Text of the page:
Should we be surprised? Of course not. The BTS has only recently opened a 2.2 kilometre extension across the river that was started in 2005. Government interference got in the way of that one, as even after the job was completed political fisticuffs prevented it being opened. Sod the people who were grossly inconvenienced for years. This is politics, and politicians don’t take the train so why should they care? Actually, even though the extension is now open there is still a problem. When they built the original terminal station, at Saphan Taksin, they built it with only one platform. Why? Who knows? They built all the other terminal stations with two platforms, but this is Thailand and there will be some Thai logic somewhere that dictated what they did. Now there is a bottleneck there which causes delays in the rush hour. Oh well. And while we’re on the subject of the BTS and endless delays, they are apparently studying the feasibility of running six-car trains to run through the stations that were, after all, designed for six-car trains. Don’t expect any easing of the gross and sometimes dangerous overcrowding any time soon though. Buying new cars costs money, and BTS are too busy going into the hotel business, constructing several along their routes.
The BTS situation is hardly unique though. Bangkok has a new airport, opened in September 2006. If you are in the airport you can spot a number of helpful signs pointing the way to the buses, with black tape covering the direction to the trains. Because there aren’t any. Not yet. Managing to open a railway link to downtown at the same time as opening the airport was way, way beyond anyone’s ability, despite the airport being 40 years in the planning. The contract for the Airport Rail Link was signed in January 2005, still too late for it to be ready when the airport opened, but never mind. It wouldn’t be long in coming, would it. Yes, it would. We are still waiting, nearly five years after the contract was signed and three years after the airport was opened. It was eventually expected to be ready for opening on HRH’s birthday this year, in December, but it won’t be. And even if it is, the luggage check-in service at the downtown end, at Makkasan Station, won’t be ready.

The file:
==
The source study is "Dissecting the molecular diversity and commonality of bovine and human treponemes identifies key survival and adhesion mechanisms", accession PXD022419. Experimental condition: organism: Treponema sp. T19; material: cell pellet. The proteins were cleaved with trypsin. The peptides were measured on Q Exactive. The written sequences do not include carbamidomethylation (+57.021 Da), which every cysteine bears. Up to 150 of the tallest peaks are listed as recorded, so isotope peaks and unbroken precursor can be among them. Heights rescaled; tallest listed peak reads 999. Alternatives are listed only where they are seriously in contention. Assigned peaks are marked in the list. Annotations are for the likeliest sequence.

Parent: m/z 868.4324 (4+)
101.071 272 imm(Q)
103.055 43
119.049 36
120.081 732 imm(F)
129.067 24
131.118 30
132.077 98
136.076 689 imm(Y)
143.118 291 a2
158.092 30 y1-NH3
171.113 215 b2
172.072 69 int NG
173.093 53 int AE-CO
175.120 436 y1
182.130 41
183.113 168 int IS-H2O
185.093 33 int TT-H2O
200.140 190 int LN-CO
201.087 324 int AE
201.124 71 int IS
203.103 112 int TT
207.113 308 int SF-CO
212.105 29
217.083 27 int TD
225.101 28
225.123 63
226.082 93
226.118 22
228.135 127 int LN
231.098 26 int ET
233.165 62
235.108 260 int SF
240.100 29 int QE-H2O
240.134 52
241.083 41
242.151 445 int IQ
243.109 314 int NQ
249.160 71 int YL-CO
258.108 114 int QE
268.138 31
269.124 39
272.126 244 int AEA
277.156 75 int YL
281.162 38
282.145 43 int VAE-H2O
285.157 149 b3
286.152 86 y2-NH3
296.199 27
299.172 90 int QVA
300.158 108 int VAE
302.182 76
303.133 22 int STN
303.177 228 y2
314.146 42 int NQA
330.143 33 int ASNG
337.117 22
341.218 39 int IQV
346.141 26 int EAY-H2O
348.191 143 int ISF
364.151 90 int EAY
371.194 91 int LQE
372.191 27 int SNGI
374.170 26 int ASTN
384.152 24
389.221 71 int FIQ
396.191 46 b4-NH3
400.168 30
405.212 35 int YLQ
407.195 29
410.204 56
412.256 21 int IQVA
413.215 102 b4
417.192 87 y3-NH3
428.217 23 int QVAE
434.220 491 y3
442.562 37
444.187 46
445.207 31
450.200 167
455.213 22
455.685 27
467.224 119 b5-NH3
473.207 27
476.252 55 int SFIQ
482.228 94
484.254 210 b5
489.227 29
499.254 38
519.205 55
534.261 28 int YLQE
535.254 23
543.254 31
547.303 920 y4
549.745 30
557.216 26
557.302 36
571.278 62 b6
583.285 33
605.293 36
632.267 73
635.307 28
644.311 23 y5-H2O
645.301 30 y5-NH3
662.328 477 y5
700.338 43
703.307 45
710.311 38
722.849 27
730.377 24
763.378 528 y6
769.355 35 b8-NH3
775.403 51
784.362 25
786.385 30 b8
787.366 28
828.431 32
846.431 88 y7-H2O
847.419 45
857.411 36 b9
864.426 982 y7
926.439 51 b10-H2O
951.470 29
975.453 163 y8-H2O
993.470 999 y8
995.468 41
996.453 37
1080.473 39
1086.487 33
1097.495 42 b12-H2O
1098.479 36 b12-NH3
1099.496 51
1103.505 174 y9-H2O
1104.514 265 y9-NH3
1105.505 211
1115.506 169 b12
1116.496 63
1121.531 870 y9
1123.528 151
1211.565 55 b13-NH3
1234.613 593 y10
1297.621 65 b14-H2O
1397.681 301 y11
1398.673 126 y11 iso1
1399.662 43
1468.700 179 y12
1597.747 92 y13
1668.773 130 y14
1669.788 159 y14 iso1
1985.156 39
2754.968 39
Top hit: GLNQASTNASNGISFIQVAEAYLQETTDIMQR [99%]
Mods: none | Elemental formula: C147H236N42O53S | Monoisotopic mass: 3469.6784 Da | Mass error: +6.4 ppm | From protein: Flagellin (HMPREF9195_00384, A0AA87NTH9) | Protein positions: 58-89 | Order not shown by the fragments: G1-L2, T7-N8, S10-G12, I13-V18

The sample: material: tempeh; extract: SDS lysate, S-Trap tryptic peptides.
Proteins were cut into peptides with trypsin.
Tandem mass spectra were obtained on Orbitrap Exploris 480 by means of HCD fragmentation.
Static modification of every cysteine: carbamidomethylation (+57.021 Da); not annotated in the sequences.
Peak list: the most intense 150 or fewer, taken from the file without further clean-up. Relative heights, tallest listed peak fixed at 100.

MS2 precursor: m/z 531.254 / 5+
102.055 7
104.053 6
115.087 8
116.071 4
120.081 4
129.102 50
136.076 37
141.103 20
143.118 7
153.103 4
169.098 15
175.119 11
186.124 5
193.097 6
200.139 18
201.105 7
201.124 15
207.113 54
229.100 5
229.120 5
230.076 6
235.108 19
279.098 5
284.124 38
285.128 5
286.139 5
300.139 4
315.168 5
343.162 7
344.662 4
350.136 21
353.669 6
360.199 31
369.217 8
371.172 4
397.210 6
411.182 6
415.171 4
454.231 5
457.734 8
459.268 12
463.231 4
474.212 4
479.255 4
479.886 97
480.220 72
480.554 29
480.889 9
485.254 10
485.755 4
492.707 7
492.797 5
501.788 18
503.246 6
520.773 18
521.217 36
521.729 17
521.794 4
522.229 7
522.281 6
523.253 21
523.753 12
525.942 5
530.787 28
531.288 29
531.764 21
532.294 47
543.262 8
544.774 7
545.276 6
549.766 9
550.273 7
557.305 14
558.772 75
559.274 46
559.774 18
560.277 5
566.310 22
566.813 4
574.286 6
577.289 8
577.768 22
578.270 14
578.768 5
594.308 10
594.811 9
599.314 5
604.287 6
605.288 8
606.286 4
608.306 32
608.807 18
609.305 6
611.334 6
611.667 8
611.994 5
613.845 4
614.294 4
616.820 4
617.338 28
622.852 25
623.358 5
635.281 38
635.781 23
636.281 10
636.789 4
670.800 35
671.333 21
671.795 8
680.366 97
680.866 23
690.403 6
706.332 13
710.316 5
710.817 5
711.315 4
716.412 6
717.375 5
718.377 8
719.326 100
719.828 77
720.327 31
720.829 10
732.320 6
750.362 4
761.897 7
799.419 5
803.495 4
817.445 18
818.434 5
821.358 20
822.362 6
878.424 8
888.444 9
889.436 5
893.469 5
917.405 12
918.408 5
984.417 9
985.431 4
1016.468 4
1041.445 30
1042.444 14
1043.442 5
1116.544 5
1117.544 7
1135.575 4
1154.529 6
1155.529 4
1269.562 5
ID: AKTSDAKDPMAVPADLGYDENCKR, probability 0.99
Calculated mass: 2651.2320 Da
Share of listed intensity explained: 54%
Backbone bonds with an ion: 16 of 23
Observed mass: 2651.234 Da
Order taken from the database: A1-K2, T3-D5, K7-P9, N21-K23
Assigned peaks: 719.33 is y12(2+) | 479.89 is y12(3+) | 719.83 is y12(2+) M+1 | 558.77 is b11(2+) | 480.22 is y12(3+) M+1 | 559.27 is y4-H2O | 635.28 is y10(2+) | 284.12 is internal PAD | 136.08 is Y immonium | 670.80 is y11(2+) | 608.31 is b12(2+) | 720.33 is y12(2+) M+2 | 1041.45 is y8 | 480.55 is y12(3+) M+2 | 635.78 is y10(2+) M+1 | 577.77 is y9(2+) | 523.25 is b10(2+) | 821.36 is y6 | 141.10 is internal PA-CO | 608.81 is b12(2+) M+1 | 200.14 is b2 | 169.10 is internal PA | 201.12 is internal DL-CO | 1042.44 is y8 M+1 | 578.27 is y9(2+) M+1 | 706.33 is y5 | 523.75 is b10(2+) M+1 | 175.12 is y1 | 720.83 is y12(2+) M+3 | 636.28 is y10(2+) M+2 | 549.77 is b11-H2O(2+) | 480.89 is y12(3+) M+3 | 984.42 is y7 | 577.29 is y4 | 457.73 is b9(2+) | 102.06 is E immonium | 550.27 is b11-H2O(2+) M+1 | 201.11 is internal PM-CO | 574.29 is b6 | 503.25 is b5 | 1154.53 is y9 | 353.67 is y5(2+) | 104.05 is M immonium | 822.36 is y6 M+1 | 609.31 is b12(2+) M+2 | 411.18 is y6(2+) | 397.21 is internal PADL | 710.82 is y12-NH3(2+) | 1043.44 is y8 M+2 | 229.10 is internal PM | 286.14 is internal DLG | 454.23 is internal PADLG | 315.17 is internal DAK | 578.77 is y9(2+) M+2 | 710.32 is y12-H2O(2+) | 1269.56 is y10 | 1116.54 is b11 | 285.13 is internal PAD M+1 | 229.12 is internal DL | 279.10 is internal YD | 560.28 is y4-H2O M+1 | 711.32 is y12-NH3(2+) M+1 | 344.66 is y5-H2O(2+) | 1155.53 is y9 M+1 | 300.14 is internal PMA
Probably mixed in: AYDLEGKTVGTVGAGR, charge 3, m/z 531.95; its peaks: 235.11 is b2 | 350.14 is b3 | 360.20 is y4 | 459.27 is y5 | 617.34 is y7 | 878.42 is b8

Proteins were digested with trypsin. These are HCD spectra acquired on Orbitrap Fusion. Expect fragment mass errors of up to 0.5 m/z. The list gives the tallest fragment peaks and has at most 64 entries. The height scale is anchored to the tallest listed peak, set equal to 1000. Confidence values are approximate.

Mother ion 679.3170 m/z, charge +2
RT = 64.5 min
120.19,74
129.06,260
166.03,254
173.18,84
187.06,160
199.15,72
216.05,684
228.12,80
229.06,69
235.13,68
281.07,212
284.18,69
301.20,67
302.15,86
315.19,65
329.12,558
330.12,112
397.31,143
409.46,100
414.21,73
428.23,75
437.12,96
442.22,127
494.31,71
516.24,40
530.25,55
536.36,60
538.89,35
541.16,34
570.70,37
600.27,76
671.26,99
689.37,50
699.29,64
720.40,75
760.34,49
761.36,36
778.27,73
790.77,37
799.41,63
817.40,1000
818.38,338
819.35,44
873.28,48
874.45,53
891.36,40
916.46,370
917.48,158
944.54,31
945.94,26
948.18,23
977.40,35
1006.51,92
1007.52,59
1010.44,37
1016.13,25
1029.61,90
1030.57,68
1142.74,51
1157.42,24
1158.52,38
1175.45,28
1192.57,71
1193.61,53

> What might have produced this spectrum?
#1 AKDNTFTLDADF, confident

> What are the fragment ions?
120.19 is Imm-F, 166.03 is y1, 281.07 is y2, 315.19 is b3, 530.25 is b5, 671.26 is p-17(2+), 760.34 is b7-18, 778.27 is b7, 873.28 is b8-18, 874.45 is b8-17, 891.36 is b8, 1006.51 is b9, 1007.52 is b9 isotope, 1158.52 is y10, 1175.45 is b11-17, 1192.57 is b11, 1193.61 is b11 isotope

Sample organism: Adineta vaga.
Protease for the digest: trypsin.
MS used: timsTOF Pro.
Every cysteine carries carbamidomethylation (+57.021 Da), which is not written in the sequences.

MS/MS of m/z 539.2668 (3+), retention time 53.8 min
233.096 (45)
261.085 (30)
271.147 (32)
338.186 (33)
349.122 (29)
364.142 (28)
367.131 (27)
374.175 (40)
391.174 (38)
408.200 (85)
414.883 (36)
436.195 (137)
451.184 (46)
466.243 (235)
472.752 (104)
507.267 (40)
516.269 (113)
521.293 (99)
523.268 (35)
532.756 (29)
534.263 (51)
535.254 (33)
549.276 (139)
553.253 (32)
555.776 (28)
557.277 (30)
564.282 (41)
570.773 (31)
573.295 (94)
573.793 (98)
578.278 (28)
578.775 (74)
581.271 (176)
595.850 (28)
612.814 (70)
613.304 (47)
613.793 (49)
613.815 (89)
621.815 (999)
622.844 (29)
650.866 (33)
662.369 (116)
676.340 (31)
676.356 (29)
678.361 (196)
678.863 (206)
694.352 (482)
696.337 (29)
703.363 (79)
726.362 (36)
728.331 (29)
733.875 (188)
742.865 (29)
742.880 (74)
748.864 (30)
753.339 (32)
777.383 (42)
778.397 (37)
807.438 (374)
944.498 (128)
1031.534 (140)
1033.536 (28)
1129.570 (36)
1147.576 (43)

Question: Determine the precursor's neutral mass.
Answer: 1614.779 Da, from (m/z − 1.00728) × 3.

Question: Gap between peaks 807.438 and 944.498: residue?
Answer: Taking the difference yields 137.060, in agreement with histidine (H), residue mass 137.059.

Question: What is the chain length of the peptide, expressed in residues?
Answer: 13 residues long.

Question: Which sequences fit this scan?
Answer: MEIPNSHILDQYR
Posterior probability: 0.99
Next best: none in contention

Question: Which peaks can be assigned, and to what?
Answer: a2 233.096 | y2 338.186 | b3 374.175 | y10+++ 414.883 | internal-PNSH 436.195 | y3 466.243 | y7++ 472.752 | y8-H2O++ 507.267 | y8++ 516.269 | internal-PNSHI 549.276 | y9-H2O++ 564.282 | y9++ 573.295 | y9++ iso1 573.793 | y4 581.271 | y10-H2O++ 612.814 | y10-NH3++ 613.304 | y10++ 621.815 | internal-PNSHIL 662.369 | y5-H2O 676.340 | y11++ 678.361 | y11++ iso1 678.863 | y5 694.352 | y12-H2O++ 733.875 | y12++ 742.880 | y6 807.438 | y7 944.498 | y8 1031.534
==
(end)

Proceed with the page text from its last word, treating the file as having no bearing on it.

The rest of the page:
Now let’s compare Thailand’s less than impressive record in public transport construction with a couple of places overseas. In May 2005 a contract was awarded in Dubai to build a mass transit system, because traffic was so bad it was quicker to travel by camel. Work commenced in March 2006, and the first stage comprising of 10 stations was opened this month, just two and half years later. A total of 35 kilometres will be open during the first half of next year. And China announced this month that they will construct 13,000 – 13,000 THOUSAND – kilometres of high speed rail to be completed by 2012. They’ll be in a race to see if they can open their 13,000 kilometres before the BTS can open their five kilometres from On Nut.
It really is so incredibly disappointing that the skytrain extension and the airport link are taking so long to be completed. The benefits these will bring to your average Joe Citizen, particularly the skytrain station, are huge. It is a travesty that it is taking so long to be completed. The economic cost, to say nothing of the social cost, is enormous.